by Rich DeMatteo on December 12, 2014 · 5 comments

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Disclosure: Post sponsored by Spherion, but all opinions are my own. Please see below for additional disclosure.

If you missed Part 1, you can find it here.

If you missed Part 2, you can find it here.


Study Overview

As part of Spherion’s 2014 Emerging Workforce Study, surveys were collected that tracked the the use of social media in the workplace.  The study also looked at employee/employer preferences and the platform’s influence on recruitment and job satisfaction.  This blog post takes a look at some of their important findings from the study and also offers readers a chance to win a $100 gift card.


Social Media Disconnect Statistics 

  • This year’s study revealed a significant increase in the number of companies utilizing nearly every social outlet listed, especially compared to 2009, with Facebook and LinkedIn leading the bunch with 68 percent and 67 percent of companies using the tools. Mobile texting is now being used as frequently as corporate blogs.
  • Our study found this year that 49 percent of companies have a social media strategy in place, up from 45 percent last year, and 24 percent in our 2009 study – that’s nearly double the amount.
  • More than one-third (35 percent) of companies admit they struggle with how to address social media policies or practices with their workforce.
  • Success at achieving social media goals remains largely unchanged over past two years.
  • 27 percent of workers believe whether or not a company allows its workers to utilize social media during work factors greatly into their job satisfaction.
  • Nearly one-third (32 percent) feel it is appropriate for their boss to “friend” them on social networks.
  • Nearly two-in-ten workers (18 percent) agree/agree strongly that “I have not been hired in the past due to information or activity about me online.”


$100 AMEX Gift Card Giveaway Contest

How to win:  

Step 1:  Choose your favorite Social Media Disconnect Statistic above

Step 2: Tell me in the comments of this blog which statistic was your favorite. Make sure to leave that comment no later than Tuesday, December 16th at 11:59 PM EST

Step 3:  I will choose one comment at random to win.



Spherion partnered with bloggers such as me for their Emerging Workforce Study program. As part of this program, I received compensation for my time. They did not tell me what to purchase or what to say about any idea mentioned in these posts. Spherion believes that consumers and bloggers are free to form their own opinions and share them in their own words. Spherion’s policies align with WOMMA Ethics Code, FTC guidelines and social media engagement recommendations.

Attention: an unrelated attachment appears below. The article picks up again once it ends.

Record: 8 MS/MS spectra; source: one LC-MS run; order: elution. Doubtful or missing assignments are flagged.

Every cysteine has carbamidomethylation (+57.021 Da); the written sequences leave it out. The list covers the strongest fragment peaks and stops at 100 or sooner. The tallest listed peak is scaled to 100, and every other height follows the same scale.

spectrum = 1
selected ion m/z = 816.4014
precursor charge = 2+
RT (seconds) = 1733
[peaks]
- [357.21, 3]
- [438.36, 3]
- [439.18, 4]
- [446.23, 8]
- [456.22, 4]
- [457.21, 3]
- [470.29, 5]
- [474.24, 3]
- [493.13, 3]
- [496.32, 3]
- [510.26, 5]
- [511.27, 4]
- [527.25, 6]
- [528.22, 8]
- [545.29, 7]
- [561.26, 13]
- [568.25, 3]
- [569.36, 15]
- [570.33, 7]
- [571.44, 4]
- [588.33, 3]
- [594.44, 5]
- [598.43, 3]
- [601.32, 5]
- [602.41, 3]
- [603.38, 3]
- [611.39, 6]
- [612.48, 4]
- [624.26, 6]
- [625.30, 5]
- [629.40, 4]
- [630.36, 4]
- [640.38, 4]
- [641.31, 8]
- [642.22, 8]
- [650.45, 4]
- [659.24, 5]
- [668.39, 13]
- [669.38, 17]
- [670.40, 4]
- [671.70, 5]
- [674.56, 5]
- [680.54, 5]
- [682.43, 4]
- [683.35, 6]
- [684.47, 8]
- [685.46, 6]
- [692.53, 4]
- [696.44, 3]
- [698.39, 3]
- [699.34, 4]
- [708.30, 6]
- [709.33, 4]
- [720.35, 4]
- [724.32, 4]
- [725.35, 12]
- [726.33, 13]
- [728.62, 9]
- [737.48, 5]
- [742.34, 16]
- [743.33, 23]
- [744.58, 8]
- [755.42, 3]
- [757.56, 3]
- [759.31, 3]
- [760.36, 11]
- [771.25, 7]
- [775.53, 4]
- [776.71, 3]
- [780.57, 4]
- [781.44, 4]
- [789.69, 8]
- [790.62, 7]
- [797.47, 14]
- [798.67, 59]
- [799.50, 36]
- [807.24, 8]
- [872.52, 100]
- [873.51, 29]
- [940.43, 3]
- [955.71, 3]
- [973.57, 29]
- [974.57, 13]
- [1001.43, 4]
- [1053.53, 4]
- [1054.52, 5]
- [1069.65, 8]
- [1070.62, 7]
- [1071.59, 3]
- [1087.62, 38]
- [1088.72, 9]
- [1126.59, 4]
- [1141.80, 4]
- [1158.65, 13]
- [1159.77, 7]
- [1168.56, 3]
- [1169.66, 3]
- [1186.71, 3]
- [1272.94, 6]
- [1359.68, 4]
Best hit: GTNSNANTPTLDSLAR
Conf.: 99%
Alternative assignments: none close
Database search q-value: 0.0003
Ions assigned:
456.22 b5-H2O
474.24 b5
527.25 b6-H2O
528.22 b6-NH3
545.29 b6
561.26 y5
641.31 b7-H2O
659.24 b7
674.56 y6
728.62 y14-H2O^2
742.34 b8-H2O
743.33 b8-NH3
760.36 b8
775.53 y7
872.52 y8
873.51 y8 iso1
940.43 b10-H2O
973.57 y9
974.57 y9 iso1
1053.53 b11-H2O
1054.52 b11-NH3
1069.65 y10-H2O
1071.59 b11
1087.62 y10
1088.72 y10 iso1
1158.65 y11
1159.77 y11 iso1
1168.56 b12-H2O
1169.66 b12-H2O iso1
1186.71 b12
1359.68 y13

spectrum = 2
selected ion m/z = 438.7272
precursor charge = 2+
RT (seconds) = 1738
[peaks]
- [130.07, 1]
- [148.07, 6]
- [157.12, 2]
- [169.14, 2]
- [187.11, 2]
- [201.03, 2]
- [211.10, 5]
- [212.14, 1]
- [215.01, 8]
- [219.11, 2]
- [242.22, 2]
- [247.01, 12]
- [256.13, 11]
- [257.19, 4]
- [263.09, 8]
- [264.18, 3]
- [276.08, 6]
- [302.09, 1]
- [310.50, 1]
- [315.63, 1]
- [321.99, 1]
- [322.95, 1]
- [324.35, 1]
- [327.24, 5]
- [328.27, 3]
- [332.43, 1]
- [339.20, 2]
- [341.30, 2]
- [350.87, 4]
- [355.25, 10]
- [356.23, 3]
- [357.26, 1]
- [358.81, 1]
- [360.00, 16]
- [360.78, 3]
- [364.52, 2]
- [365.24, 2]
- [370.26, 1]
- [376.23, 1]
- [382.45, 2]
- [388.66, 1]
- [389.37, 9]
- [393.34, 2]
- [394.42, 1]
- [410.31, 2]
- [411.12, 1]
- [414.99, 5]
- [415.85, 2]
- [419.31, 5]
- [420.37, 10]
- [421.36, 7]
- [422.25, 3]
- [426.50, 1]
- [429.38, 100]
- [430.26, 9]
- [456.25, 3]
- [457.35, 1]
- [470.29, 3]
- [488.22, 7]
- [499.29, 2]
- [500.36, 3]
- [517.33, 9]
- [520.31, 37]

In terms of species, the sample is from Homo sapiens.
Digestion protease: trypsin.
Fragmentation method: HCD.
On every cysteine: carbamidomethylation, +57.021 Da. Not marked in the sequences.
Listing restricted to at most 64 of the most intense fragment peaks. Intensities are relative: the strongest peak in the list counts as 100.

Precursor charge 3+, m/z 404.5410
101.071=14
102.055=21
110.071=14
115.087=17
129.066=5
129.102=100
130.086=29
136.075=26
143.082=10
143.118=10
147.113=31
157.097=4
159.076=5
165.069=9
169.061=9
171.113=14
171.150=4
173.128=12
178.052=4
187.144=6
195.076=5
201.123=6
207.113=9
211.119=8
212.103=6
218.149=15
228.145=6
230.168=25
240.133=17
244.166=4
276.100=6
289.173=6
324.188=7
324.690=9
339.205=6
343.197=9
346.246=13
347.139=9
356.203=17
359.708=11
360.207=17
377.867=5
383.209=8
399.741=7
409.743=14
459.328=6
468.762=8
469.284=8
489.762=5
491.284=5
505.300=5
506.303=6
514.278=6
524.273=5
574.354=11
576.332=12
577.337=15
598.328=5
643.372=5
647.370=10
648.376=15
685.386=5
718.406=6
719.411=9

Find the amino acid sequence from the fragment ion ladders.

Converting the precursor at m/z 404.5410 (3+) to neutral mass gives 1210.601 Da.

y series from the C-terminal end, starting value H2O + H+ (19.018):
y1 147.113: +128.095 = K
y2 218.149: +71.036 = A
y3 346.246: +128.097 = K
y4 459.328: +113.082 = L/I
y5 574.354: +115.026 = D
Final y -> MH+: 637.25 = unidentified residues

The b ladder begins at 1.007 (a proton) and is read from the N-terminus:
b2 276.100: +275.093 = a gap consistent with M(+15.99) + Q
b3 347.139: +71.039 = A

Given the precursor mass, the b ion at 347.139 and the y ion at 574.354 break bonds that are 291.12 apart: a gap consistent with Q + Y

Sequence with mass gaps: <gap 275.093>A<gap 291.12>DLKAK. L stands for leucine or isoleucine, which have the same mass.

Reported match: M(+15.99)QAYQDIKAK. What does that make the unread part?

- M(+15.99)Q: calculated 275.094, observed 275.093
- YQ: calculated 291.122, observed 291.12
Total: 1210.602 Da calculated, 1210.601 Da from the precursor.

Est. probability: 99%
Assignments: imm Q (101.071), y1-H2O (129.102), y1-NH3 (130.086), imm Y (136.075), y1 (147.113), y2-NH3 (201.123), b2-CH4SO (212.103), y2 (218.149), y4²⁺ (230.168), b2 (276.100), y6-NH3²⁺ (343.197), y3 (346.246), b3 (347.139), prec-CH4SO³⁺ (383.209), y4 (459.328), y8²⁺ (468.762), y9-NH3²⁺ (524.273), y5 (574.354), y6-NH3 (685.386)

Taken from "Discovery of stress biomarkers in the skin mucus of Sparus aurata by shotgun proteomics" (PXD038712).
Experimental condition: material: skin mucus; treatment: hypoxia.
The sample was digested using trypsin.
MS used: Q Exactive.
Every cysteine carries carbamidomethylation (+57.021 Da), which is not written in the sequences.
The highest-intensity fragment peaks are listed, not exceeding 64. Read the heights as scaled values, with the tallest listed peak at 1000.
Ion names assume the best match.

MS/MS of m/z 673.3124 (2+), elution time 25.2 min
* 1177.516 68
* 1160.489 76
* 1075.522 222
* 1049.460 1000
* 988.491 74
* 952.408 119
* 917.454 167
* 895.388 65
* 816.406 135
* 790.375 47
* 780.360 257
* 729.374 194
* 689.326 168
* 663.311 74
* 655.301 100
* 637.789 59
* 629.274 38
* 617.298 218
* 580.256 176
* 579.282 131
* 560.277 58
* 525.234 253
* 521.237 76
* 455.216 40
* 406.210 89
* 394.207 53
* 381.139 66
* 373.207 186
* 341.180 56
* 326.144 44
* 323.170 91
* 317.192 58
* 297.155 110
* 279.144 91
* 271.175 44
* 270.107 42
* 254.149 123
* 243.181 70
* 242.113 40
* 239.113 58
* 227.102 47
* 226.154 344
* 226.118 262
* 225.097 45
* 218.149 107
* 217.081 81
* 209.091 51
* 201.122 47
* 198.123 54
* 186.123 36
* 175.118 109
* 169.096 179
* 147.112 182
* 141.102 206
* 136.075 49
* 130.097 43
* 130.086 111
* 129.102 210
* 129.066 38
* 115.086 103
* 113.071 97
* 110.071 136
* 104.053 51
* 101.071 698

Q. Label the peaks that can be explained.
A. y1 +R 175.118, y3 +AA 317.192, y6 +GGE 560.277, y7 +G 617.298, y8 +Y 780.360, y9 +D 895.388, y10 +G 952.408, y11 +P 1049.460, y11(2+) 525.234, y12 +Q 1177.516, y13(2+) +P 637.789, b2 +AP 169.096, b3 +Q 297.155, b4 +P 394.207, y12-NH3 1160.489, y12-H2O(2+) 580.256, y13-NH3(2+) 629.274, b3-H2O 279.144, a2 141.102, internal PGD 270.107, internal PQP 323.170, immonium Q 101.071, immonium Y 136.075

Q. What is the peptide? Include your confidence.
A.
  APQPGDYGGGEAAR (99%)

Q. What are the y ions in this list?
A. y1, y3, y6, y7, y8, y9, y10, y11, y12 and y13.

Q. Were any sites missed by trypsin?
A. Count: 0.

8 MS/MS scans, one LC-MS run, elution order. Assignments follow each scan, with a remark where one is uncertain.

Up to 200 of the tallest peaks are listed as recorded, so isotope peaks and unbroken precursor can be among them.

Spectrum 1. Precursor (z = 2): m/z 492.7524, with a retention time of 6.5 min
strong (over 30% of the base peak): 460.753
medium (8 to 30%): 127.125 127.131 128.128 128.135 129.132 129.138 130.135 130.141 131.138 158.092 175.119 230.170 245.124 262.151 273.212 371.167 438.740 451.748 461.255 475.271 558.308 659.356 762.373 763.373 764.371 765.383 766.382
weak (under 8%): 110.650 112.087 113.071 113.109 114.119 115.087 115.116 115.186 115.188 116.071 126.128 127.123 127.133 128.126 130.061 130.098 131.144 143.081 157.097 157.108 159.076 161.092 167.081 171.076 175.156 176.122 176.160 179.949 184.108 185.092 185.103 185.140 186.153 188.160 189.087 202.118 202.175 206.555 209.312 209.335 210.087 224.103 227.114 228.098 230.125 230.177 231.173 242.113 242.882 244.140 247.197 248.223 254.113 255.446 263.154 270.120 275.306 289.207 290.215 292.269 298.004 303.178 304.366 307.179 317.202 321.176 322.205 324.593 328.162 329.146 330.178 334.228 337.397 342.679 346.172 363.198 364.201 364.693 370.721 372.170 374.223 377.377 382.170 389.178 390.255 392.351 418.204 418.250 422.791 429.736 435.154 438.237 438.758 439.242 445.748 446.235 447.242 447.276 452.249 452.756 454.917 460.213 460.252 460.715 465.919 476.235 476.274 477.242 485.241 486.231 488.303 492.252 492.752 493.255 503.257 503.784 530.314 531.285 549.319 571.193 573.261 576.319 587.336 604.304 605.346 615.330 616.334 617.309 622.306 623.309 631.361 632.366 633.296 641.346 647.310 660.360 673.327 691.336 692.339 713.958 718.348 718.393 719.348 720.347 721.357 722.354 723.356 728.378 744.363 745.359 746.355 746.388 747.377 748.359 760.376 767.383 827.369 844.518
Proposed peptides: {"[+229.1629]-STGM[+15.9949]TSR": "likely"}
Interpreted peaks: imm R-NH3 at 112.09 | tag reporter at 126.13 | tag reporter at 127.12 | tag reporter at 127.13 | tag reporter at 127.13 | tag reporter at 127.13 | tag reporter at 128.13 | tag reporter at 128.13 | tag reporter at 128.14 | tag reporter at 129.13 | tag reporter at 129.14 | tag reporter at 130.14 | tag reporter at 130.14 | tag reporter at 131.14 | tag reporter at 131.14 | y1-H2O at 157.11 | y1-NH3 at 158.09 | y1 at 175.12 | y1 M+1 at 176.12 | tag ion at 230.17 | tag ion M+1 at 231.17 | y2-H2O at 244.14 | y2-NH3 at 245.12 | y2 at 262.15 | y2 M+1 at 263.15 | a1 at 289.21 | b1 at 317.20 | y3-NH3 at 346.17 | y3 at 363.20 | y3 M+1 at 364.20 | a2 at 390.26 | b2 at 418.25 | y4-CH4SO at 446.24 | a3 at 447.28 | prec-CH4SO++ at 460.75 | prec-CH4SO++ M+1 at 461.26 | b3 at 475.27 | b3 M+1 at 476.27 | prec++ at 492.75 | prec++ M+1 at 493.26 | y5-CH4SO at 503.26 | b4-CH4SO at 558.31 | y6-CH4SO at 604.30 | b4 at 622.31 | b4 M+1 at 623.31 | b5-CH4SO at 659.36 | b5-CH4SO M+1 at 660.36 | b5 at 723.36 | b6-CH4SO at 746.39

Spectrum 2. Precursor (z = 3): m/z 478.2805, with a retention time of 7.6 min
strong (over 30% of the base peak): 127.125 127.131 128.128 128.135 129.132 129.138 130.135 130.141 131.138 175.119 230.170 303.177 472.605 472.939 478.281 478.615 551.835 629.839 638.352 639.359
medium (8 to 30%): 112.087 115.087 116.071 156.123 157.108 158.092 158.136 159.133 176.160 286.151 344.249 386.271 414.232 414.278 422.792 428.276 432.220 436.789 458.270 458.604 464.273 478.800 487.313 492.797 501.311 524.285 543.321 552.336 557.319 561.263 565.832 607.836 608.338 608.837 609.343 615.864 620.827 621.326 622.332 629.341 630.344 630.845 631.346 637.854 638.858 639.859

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As John Haggerty said there are many situations when this can be inappropriate and I was surprised by the numbers, for example the pizza shop owner with teenage employees.


I found the following statistic the most interesting: "Success at achieving social media goals remains largely unchanged over past two years." Measuring social media success is somewhat relative and hard to quantify. There's success in measuring actual sales, and there's success in overall brand/market awareness. I'm curious to know how most brands identify success. Personally, I enjoy and use social media to learn about different brands and to stay on top of trends, but unless there's some immediate call to action (i.e. a sale, promotion code, etc.) I typically don't make an actual purchase - it's more of a source of information for me.

John Haggerty
John Haggerty

I personally liked "Nearly one-third (32 percent) feel it is appropriate for their boss to “friend” them on social networks." I do not agree with this unless it is in a non-traditional or informal working environment. Even though the intent of social media is to bring people together, I believe that some levels of separation are still OK. 


The comment I found most interesting was: "Nearly one-third (32 percent) feel it is appropriate for their boss to “friend” them on social networks."  I thought that number would be lower as I don't know a situation where it is ever appropriate. To me, it represents a boundary that should not be crossed.